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First major opinion poll shows 52pc in favour of scrapping Seanad

The Europinions poll for TV3, with a margin of error of 3pc, cites the cost of the chamber as the main reason to close it.

The members of the 24th Seanad, outside Leinster House in May 2011 shortly before its first sitting.
The members of the 24th Seanad, outside Leinster House in May 2011 shortly before its first sitting.
Image: Laura Hutton/Photocall Ireland

A MAJORITY OF Irish voters are set to vote in favour of the referendum to abolish the Seanad, according to the first major opinion poll since the Government’s plans were formalised.

The Europinions poll for TV3, carried out yesterday and today, found that 23 per cent of voters planned to vote No, while 24 per cent of voters had yet to decide on how they might vote.

When the undecideds are excluded, the pro-abolition side commands a clear 69-31 lead.

Among those who planned to vote to eliminate the Seanad, most cited its cost as a factor – with 77 per cent citing the price of running two chambers as good reason to close the smaller one.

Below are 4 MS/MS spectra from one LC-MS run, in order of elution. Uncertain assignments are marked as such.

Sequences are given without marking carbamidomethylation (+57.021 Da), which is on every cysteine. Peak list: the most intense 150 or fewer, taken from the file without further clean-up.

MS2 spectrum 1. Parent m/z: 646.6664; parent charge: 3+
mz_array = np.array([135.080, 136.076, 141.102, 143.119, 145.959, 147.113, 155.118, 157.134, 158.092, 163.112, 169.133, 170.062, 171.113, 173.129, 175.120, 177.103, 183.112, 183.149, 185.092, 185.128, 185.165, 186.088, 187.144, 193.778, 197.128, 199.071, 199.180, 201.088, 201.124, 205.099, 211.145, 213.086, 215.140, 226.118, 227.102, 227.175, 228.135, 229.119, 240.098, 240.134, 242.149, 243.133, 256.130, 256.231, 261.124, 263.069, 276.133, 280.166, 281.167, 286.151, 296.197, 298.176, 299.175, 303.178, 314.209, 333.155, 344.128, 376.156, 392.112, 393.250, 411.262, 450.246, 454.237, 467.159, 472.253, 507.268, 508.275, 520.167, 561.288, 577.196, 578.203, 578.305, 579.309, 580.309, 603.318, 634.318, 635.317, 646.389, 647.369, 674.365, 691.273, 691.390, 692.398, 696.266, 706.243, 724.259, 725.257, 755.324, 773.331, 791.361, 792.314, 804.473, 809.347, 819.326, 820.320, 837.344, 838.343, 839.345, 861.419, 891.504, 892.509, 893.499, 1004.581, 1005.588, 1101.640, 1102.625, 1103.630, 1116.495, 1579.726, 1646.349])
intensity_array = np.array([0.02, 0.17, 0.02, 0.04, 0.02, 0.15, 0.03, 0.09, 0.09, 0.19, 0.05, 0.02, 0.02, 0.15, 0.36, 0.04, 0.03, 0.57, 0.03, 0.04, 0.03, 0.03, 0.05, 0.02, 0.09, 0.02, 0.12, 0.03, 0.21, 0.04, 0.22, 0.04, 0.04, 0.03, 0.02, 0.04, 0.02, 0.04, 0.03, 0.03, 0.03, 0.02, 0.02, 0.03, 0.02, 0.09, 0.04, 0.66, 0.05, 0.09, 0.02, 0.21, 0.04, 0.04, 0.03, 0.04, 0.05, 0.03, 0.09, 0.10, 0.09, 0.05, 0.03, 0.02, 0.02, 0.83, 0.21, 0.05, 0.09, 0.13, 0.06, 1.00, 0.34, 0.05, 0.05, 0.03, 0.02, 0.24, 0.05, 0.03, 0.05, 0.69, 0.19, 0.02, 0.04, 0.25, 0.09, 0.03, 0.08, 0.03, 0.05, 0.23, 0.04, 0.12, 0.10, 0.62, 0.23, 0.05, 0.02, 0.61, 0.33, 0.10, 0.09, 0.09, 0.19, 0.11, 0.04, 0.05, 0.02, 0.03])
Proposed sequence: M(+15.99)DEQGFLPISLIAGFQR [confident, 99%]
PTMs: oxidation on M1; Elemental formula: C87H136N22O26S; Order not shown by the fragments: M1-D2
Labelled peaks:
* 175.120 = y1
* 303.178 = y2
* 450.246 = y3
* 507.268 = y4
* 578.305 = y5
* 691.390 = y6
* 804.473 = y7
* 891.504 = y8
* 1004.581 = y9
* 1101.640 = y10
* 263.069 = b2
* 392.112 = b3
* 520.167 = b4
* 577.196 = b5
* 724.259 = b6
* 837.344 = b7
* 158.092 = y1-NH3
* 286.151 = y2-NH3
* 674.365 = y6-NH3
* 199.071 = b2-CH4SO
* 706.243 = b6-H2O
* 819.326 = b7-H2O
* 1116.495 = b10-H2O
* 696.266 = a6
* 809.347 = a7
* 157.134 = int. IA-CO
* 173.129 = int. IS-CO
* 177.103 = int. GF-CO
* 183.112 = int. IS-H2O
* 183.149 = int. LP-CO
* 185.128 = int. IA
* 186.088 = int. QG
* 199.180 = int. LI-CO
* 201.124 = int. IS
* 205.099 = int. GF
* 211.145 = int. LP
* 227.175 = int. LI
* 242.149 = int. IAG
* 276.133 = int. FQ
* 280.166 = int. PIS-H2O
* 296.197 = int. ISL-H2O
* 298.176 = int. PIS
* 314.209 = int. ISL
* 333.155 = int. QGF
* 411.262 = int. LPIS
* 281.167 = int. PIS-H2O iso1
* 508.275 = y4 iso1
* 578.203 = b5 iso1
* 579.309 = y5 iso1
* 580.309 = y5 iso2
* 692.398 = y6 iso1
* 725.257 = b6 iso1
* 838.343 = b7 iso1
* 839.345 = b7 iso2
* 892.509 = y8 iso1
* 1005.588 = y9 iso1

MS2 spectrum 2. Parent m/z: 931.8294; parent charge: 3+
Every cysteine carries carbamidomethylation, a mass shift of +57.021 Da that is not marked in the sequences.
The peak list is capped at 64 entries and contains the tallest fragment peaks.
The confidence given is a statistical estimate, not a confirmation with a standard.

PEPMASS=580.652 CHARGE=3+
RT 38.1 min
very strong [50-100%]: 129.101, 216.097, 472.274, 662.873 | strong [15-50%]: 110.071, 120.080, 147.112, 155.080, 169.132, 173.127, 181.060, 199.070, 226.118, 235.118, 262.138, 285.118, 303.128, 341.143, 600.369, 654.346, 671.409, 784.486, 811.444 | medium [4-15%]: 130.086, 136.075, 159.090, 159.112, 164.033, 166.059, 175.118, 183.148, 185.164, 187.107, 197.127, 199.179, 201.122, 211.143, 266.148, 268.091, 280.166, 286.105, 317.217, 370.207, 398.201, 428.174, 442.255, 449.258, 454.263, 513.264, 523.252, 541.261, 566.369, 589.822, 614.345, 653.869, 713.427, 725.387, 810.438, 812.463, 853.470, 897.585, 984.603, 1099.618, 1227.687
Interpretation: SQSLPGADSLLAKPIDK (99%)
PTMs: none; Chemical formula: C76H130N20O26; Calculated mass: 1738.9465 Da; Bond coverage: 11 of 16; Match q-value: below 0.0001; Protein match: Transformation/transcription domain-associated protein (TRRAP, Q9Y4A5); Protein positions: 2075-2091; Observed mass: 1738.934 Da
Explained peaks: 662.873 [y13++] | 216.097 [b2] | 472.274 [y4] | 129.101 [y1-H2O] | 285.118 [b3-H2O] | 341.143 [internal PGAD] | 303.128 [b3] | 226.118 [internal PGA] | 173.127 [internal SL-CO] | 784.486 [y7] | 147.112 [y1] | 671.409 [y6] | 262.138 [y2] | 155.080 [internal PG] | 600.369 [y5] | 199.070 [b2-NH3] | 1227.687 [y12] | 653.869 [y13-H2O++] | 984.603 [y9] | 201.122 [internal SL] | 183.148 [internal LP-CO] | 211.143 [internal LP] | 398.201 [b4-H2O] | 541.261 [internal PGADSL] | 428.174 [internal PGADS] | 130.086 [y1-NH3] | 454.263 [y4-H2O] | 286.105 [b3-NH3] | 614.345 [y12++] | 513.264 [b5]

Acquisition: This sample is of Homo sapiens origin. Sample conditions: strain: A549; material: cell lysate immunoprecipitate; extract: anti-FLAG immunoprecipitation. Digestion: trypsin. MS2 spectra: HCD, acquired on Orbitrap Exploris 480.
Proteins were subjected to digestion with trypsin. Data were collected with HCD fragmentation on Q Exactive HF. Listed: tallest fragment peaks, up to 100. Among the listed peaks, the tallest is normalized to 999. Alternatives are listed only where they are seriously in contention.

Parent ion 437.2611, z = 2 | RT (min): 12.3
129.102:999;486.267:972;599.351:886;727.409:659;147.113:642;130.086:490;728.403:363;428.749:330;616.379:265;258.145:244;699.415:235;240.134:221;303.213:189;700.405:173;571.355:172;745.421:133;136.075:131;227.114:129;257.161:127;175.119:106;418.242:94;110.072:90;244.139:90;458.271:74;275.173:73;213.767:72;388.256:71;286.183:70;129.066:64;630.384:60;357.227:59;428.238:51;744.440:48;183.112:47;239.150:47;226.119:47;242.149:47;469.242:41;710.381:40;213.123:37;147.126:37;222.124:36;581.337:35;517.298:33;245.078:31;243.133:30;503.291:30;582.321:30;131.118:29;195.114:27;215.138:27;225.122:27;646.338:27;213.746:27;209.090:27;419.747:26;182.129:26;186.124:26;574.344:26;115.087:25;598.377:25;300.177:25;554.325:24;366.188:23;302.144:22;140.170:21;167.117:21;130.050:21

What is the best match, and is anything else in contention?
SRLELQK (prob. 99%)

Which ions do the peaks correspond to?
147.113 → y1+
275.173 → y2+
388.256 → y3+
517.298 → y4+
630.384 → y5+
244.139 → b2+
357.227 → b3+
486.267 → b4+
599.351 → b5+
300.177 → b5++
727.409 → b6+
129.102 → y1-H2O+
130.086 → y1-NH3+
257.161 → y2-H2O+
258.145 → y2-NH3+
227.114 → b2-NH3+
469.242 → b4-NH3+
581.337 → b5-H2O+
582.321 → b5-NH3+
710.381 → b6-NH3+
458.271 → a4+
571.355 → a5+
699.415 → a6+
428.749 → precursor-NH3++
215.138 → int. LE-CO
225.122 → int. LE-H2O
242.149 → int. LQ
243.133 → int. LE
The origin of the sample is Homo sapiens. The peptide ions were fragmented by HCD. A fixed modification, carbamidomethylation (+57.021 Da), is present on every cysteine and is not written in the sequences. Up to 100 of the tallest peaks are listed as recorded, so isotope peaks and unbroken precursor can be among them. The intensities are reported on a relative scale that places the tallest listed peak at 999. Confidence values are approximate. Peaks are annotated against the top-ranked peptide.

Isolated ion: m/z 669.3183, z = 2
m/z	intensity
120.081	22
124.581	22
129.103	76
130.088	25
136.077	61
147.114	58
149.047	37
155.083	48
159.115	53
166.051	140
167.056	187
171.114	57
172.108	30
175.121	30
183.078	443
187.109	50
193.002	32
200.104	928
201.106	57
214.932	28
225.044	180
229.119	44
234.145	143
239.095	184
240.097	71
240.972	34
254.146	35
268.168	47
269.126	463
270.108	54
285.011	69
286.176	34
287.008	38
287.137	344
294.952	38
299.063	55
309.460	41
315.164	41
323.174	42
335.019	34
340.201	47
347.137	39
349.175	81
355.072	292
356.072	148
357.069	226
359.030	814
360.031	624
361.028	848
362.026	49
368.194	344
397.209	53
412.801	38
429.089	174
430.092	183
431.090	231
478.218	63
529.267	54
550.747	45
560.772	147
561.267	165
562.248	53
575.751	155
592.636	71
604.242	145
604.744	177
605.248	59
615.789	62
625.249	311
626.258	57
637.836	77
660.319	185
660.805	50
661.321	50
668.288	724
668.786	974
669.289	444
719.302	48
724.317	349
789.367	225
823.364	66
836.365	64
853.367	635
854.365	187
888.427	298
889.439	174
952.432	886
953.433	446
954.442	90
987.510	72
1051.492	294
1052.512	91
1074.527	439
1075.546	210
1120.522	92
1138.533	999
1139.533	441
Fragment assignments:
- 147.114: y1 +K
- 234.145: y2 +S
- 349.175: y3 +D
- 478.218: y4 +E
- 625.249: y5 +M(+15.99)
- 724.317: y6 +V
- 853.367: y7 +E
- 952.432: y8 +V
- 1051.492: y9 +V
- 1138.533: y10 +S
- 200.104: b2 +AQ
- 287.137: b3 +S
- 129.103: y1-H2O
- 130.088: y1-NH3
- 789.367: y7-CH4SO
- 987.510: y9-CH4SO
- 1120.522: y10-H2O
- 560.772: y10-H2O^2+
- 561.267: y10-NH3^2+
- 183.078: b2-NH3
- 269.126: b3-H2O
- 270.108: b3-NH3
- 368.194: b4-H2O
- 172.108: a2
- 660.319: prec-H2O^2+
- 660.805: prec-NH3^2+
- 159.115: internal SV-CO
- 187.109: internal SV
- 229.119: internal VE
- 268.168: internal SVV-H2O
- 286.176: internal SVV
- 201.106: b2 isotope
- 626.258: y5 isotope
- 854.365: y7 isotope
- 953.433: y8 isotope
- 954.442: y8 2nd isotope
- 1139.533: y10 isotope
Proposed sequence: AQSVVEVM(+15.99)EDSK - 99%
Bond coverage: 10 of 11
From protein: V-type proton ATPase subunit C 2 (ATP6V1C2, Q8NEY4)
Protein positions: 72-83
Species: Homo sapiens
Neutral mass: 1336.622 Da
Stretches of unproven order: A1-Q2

68 per cent of Yes voters said Ireland had too many politicians; while 56 per cent said Ireland didn’t need a second chamber. A similar margin said the Seanad was “ineffective”, while 37 per cent said the Seanad “does nothing”.

Among No voters, 82 per cent said the Seanad kept the government in check; 74 per cent said it was a safeguard against legislation being enacted too quickly; and 59 per cent cited its advisory role.

Voters in Munster were the most likely to back the elimination of the Seanad, with 61 per cent of voters already indicating plans to abolish it, while Leinster voters outside Dublin were most likely to vote No, at 29 per cent.

Voters in Dublin and Leinster were still up for grabs, however, with 28 per cent of each group undecided.

Indecision amongst voters falls as they get older, with 35 per cent of voters aged 18-24 unsure of their intentions, while only 7 per cent of over 65s were not yet sure.

Those elderly voters offer a glimmer of hope for campaigners hoping to save the Seanad, however: over 65s were the only group who were set to vote to save the chamber. The over-65s would vote 47 to 46 to keep the Seanad, with the other 7 per cent still undecided.

1,014 respondents were polled online through an opt-in system which operated before the Seanad developments were announced this week. Europinions said their responses were weighted to reflect a true demographic breakdown of voters. The margin of error is 3 per cent.

Read: Hogan appoints five-member panel to oversee Seanad referendum

More: Enda tells government parties: You must support Seanad abolition

Explainer: What else will change if we scrap the Seanad?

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Gavan Reilly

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